Fundraisers have to create reports and share presentations that highlight their fundraising campaigns’ progress and impact now and then. They have to report on key performance indicators from the total amount of donations raised to the number of prospects they’ve turned into donors.
Fundraising reports allow nonprofit teams to brainstorm and discover answers to fundamental questions such as how the organization performed in a specific campaign or during its fiscal year? What went exceptionally well, and what could be done to improve results next time? These reports reveal the health of a nonprofit and offer insights into how to move forward.
To create fundraising reports that answer essential questions, you need to consider specific vital steps and components. You can use this article as a checklist to ensure your fundraising report clearly communicates your team’s progress and performance.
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5 Steps to Creating Your Next Fundraising Report
1. Determine Context and Set Goals
Before writing your next fundraising report, take some time to consider information or data points that matter most to your organization and stakeholders. Be sure that you’re on the same page with your team about the goals of your fundraising report. Fundraising reports need to include actionable data, so be sure to consider the kinds of recommendations your organization will expect from the report.
Depending on the audience of your organization’s fundraising report, consider including contextual information that can help readers understand what certain metrics mean and how they impact your organization’s progress. If you’re sharing your report with donors, you should include details about how each metric influences your organization’s impact.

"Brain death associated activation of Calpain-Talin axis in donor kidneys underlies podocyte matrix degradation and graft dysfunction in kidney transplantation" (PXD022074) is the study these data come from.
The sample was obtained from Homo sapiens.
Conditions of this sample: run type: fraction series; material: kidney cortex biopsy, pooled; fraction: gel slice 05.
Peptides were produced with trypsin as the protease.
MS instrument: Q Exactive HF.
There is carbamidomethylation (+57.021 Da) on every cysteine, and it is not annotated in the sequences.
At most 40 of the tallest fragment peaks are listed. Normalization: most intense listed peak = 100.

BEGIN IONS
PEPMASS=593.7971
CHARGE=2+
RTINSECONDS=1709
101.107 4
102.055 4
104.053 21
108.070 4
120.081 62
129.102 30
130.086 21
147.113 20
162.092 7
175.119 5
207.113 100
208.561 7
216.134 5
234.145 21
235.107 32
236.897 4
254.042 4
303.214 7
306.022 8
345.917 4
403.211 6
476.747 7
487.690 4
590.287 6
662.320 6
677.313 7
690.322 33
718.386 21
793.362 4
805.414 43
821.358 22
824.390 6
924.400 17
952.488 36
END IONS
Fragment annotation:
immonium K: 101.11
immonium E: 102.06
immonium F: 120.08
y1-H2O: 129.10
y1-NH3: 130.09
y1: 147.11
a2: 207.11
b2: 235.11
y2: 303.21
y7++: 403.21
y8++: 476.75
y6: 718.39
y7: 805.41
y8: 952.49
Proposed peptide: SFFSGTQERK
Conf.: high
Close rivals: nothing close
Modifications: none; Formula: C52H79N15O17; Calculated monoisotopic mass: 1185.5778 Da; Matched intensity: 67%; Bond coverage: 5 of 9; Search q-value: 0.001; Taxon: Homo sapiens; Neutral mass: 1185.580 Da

2. Highlight the Performance of Your Fundraising Funnel
Your fundraising funnel defines the path through which donors and supporters get to know about your nonprofit organization. Although the first touchpoint you have with each donor is different, they are likely to learn about your nonprofit or its program through one or more of these channels: website or organic search, email communication, social media, in-person events, referrals, or prospect outreach.
In your fundraising report, you should indicate the performance of each channel in your fundraising funnel so that your team can get a better understanding of the best ways to acquire and steward donors.
3. Visualize Your Fundraising Data
Gathering data for your fundraising report is one thing. Presenting them in a way that’s instantly understandable for your audience is another. So, it’s important to visualize your data where it’s applicable.
Want to demonstrate growth? Consider using bar or line charts. Want to showcase how many of your donors are new and recurring? Consider pie charts. These are rudimentary examples, but you get the idea: data visualization is helpful to communicating growth, decline, changes, and trends in fundraising performance over time.
Not only will this engage your audience better, but it also communicates your data more effectively and impactfully.
4. Include Testimonials
Perhaps beyond facts, figures, and fancy charts, it is the stories around how your fundraising has impacted communities that will best convey your nonprofit’s work and performance.